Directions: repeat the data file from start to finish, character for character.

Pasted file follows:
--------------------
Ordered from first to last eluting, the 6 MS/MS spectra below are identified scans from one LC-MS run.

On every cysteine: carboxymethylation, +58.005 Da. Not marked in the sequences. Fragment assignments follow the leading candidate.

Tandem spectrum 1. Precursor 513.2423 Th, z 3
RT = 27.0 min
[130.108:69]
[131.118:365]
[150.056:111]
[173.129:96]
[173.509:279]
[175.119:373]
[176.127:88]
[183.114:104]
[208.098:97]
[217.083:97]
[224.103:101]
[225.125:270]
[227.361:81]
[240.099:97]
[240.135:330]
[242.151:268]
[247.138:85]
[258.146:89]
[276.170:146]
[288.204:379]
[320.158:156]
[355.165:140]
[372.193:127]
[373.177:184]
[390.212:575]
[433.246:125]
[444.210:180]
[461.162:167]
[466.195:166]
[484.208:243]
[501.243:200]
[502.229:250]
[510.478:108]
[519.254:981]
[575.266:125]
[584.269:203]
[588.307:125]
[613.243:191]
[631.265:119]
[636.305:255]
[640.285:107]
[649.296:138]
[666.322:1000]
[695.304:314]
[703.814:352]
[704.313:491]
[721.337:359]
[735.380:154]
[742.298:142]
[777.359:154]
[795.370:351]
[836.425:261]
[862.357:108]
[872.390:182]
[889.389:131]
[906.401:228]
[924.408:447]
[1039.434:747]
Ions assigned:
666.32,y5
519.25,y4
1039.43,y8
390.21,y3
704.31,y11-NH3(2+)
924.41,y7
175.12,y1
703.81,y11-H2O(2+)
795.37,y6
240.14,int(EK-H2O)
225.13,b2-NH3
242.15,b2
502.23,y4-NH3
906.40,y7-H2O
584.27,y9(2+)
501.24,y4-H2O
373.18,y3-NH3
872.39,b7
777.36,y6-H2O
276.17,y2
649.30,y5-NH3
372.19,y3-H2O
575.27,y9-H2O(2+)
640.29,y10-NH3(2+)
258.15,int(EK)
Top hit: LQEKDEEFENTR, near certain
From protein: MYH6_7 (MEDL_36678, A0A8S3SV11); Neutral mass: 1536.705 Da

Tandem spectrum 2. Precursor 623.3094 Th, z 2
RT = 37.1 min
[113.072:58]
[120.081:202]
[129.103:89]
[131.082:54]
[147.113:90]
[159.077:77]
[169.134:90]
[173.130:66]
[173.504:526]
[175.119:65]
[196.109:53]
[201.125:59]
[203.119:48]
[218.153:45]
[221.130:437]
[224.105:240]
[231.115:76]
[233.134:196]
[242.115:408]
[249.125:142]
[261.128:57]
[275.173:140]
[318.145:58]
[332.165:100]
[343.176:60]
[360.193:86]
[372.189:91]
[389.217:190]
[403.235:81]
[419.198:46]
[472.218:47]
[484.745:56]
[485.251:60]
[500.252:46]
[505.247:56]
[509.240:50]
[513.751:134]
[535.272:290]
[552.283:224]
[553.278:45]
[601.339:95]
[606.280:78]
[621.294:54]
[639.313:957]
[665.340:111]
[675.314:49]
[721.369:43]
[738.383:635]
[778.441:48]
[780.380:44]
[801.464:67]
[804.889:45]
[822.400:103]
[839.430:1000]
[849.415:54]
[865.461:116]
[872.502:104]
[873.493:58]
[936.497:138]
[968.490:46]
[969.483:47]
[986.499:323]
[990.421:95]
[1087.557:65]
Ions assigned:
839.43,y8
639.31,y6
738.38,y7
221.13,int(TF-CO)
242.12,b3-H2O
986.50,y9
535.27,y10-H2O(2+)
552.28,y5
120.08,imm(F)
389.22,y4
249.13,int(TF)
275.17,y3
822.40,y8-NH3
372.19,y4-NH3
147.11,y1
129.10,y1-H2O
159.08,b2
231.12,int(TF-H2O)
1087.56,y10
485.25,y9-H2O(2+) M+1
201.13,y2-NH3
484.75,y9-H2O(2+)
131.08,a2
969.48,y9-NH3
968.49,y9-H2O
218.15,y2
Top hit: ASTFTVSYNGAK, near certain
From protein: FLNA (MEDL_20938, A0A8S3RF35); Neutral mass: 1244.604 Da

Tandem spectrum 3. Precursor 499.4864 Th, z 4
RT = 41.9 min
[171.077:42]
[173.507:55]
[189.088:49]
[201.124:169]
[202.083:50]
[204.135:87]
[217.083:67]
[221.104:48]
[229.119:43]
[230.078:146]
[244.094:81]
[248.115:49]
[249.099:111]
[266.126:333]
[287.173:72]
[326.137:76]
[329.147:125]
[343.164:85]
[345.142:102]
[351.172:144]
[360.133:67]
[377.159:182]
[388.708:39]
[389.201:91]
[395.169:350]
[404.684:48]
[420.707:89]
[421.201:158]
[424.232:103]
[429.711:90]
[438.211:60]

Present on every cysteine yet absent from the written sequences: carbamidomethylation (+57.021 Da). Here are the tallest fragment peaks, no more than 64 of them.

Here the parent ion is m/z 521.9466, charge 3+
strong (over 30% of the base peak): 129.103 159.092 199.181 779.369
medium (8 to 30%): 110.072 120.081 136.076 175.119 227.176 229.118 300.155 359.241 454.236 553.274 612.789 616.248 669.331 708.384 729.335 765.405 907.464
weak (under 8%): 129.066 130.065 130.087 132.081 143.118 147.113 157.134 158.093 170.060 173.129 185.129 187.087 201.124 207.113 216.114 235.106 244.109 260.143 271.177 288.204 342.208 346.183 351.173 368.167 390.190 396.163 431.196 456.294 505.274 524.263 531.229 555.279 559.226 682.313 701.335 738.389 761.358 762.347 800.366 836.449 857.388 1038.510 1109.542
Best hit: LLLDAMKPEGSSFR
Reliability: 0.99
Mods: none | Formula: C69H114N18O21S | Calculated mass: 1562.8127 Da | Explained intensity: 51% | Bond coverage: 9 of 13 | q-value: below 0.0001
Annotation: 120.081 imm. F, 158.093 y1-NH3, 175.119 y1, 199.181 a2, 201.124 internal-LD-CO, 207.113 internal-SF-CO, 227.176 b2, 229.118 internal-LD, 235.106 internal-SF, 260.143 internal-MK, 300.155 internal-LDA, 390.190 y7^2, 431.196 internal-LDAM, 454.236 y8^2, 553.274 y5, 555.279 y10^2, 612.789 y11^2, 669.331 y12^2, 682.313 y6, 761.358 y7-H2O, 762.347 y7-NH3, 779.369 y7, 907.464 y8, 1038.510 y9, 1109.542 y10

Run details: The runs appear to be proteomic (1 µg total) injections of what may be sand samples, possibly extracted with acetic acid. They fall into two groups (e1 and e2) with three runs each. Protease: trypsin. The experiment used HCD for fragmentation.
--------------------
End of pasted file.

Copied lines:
Ordered from first to last eluting, the 6 MS/MS spectra below are identified scans from one LC-MS run.

On every cysteine: carboxymethylation, +58.005 Da. Not marked in the sequences. Fragment assignments follow the leading candidate.

Tandem spectrum 1. Precursor 513.2423 Th, z 3
RT = 27.0 min
[130.108:69]
[131.118:365]
[150.056:111]
[173.129:96]
[173.509:279]
[175.119:373]
[176.127:88]
[183.114:104]
[208.098:97]
[217.083:97]
[224.103:101]
[225.125:270]
[227.361:81]
[240.099:97]
[240.135:330]
[242.151:268]
[247.138:85]
[258.146:89]
[276.170:146]
[288.204:379]
[320.158:156]
[355.165:140]
[372.193:127]
[373.177:184]
[390.212:575]
[433.246:125]
[444.210:180]
[461.162:167]
[466.195:166]
[484.208:243]
[501.243:200]
[502.229:250]
[510.478:108]
[519.254:981]
[575.266:125]
[584.269:203]
[588.307:125]
[613.243:191]
[631.265:119]
[636.305:255]
[640.285:107]
[649.296:138]
[666.322:1000]
[695.304:314]
[703.814:352]
[704.313:491]
[721.337:359]
[735.380:154]
[742.298:142]
[777.359:154]
[795.370:351]
[836.425:261]
[862.357:108]
[872.390:182]
[889.389:131]
[906.401:228]
[924.408:447]
[1039.434:747]
Ions assigned:
666.32,y5
519.25,y4
1039.43,y8
390.21,y3
704.31,y11-NH3(2+)
924.41,y7
175.12,y1
703.81,y11-H2O(2+)
795.37,y6
240.14,int(EK-H2O)
225.13,b2-NH3
242.15,b2
502.23,y4-NH3
906.40,y7-H2O
584.27,y9(2+)
501.24,y4-H2O
373.18,y3-NH3
872.39,b7
777.36,y6-H2O
276.17,y2
649.30,y5-NH3
372.19,y3-H2O
575.27,y9-H2O(2+)
640.29,y10-NH3(2+)
258.15,int(EK)
Top hit: LQEKDEEFENTR, near certain
From protein: MYH6_7 (MEDL_36678, A0A8S3SV11); Neutral mass: 1536.705 Da

Tandem spectrum 2. Precursor 623.3094 Th, z 2
RT = 37.1 min
[113.072:58]
[120.081:202]
[129.103:89]
[131.082:54]
[147.113:90]
[159.077:77]
[169.134:90]
[173.130:66]
[173.504:526]
[175.119:65]
[196.109:53]
[201.125:59]
[203.119:48]
[218.153:45]
[221.130:437]
[224.105:240]
[231.115:76]
[233.134:196]
[242.115:408]
[249.125:142]
[261.128:57]
[275.173:140]
[318.145:58]
[332.165:100]
[343.176:60]
[360.193:86]
[372.189:91]
[389.217:190]
[403.235:81]
[419.198:46]
[472.218:47]
[484.745:56]
[485.251:60]
[500.252:46]
[505.247:56]
[509.240:50]
[513.751:134]
[535.272:290]
[552.283:224]
[553.278:45]
[601.339:95]
[606.280:78]
[621.294:54]
[639.313:957]
[665.340:111]
[675.314:49]
[721.369:43]
[738.383:635]
[778.441:48]
[780.380:44]
[801.464:67]
[804.889:45]
[822.400:103]
[839.430:1000]
[849.415:54]
[865.461:116]
[872.502:104]
[873.493:58]
[936.497:138]
[968.490:46]
[969.483:47]
[986.499:323]
[990.421:95]
[1087.557:65]
Ions assigned:
839.43,y8
639.31,y6
738.38,y7
221.13,int(TF-CO)
242.12,b3-H2O
986.50,y9
535.27,y10-H2O(2+)
552.28,y5
120.08,imm(F)
389.22,y4
249.13,int(TF)
275.17,y3
822.40,y8-NH3
372.19,y4-NH3
147.11,y1
129.10,y1-H2O
159.08,b2
231.12,int(TF-H2O)
1087.56,y10
485.25,y9-H2O(2+) M+1
201.13,y2-NH3
484.75,y9-H2O(2+)
131.08,a2
969.48,y9-NH3
968.49,y9-H2O
218.15,y2
Top hit: ASTFTVSYNGAK, near certain
From protein: FLNA (MEDL_20938, A0A8S3RF35); Neutral mass: 1244.604 Da

Tandem spectrum 3. Precursor 499.4864 Th, z 4
RT = 41.9 min
[171.077:42]
[173.507:55]
[189.088:49]
[201.124:169]
[202.083:50]
[204.135:87]
[217.083:67]
[221.104:48]
[229.119:43]
[230.078:146]
[244.094:81]
[248.115:49]
[249.099:111]
[266.126:333]
[287.173:72]
[326.137:76]
[329.147:125]
[343.164:85]
[345.142:102]
[351.172:144]
[360.133:67]
[377.159:182]
[388.708:39]
[389.201:91]
[395.169:350]
[404.684:48]
[420.707:89]
[421.201:158]
[424.232:103]
[429.711:90]
[438.211:60]

Present on every cysteine yet absent from the written sequences: carbamidomethylation (+57.021 Da). Here are the tallest fragment peaks, no more than 64 of them.

Here the parent ion is m/z 521.9466, charge 3+
strong (over 30% of the base peak): 129.103 159.092 199.181 779.369
medium (8 to 30%): 110.072 120.081 136.076 175.119 227.176 229.118 300.155 359.241 454.236 553.274 612.789 616.248 669.331 708.384 729.335 765.405 907.464
weak (under 8%): 129.066 130.065 130.087 132.081 143.118 147.113 157.134 158.093 170.060 173.129 185.129 187.087 201.124 207.113 216.114 235.106 244.109 260.143 271.177 288.204 342.208 346.183 351.173 368.167 390.190 396.163 431.196 456.294 505.274 524.263 531.229 555.279 559.226 682.313 701.335 738.389 761.358 762.347 800.366 836.449 857.388 1038.510 1109.542
Best hit: LLLDAMKPEGSSFR
Reliability: 0.99
Mods: none | Formula: C69H114N18O21S | Calculated mass: 1562.8127 Da | Explained intensity: 51% | Bond coverage: 9 of 13 | q-value: below 0.0001
Annotation: 120.081 imm. F, 158.093 y1-NH3, 175.119 y1, 199.181 a2, 201.124 internal-LD-CO, 207.113 internal-SF-CO, 227.176 b2, 229.118 internal-LD, 235.106 internal-SF, 260.143 internal-MK, 300.155 internal-LDA, 390.190 y7^2, 431.196 internal-LDAM, 454.236 y8^2, 553.274 y5, 555.279 y10^2, 612.789 y11^2, 669.331 y12^2, 682.313 y6, 761.358 y7-H2O, 762.347 y7-NH3, 779.369 y7, 907.464 y8, 1038.510 y9, 1109.542 y10

Run details: The runs appear to be proteomic (1 µg total) injections of what may be sand samples, possibly extracted with acetic acid. They fall into two groups (e1 and e2) with three runs each. Protease: trypsin. The experiment used HCD for fragmentation.